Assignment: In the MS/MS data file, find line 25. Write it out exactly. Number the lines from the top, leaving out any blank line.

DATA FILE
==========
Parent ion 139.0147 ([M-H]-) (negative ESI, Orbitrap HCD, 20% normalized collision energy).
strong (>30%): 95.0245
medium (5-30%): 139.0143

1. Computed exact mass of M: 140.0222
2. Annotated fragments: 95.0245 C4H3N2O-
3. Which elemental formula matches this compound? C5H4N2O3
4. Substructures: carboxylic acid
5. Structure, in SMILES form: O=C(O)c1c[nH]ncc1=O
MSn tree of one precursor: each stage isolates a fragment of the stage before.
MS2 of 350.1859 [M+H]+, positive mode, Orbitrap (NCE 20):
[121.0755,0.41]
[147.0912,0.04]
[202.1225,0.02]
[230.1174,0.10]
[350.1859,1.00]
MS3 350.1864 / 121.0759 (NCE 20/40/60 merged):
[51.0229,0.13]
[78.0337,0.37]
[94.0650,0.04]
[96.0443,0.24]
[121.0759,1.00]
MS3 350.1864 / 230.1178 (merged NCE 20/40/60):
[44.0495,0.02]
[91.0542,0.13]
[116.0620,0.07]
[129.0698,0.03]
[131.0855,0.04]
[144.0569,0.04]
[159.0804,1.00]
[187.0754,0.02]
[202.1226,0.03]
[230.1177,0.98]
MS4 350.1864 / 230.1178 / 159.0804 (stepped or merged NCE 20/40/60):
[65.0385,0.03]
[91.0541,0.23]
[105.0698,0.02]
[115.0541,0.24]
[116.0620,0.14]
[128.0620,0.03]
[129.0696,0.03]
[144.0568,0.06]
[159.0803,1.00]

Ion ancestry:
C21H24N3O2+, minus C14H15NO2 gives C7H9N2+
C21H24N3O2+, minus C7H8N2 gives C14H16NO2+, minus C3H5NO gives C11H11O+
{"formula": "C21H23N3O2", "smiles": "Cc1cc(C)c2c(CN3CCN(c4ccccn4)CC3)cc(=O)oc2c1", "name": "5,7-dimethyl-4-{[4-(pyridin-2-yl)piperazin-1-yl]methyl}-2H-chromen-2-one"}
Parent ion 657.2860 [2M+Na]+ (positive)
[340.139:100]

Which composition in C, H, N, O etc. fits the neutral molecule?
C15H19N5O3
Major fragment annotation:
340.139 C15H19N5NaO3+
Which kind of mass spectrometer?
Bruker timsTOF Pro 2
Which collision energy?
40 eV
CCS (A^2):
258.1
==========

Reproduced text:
[116.0620,0.07]